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Day 2: The Heart of the Matter

Anatomy of the Circulatory System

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The circulatory system is made up of miles and miles of blood vessels, branching from the large superhighways of the major arteries and veins that come off the heart, to smaller highways that supply individual organs. Blood only travels in one direction along these vessels and so makes a circular trip through the body. Vessels carrying blood away from the heart are called arteries; vessels carrying blood to the heart are called veins.

Inside organs, the vessels continue to branch into smaller and smaller vessels. The smallest of these vessels are called capillaries. Just as many apartment buildings have back roads or alleys connecting them to main roads, the capillaries provide individual cells access to the bloodstream. The capillary walls are so thin that nutrients can easily pass from the blood to adjacent cells. Likewise, products manufactured by the cell can also pass through the capillary wall and travel to other parts of the body where they are needed. The cell's waste products can also pass from the cell into the capillaries and travel to the lungs, skin, kidneys, and other organs, that specialize in removing waste, to be expelled.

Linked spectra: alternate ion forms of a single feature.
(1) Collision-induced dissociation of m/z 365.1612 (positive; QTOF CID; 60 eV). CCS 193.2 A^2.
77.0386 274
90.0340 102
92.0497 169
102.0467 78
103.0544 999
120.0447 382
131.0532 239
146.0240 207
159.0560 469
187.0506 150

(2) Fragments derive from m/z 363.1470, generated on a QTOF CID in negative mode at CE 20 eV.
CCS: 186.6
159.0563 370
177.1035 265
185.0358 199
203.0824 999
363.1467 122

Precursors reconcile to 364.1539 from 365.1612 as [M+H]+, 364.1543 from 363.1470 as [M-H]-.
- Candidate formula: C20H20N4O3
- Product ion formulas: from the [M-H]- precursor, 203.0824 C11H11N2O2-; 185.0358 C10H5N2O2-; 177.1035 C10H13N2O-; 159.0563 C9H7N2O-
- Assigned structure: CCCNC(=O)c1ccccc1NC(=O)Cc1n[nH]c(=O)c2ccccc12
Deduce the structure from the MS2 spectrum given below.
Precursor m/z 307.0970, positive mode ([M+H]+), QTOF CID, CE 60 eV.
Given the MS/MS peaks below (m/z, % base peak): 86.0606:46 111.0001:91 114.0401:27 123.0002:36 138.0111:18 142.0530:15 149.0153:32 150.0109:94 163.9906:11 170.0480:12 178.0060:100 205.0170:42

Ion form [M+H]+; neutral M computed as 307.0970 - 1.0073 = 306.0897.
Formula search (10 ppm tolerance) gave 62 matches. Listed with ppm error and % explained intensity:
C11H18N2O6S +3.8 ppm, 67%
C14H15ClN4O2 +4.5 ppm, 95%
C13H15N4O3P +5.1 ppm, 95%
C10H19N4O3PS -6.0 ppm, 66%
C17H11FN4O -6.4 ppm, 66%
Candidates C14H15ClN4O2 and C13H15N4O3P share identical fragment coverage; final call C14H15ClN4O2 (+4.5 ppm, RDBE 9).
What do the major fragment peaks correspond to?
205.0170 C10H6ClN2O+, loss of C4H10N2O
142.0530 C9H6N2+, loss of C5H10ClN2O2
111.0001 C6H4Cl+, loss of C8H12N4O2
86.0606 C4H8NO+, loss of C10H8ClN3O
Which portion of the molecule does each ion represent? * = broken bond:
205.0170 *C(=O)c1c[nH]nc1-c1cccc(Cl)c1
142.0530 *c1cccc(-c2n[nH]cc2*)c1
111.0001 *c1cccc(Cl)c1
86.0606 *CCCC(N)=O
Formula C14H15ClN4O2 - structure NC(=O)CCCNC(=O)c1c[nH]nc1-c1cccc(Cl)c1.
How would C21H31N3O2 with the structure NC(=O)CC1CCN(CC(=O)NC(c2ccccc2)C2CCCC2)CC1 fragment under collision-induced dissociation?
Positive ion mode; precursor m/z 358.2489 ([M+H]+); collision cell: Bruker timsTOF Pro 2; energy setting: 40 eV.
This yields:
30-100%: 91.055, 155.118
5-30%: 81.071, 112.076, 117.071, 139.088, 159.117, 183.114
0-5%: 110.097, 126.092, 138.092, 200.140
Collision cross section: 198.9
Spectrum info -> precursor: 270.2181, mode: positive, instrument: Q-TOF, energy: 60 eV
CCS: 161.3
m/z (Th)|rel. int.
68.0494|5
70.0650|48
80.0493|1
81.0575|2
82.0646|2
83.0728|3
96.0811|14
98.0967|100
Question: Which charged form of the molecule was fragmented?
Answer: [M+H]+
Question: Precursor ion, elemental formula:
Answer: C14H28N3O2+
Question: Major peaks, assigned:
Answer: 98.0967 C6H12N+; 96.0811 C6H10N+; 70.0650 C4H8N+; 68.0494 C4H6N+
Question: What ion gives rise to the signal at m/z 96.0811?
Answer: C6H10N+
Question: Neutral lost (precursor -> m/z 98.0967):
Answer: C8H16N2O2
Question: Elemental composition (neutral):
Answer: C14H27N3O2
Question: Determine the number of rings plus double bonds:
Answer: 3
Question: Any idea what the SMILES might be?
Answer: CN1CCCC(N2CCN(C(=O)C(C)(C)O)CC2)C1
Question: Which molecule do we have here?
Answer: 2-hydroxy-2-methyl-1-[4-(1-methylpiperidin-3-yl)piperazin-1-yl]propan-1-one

Text by Janet Sinn-Hanlon

- Page 10 of 16 -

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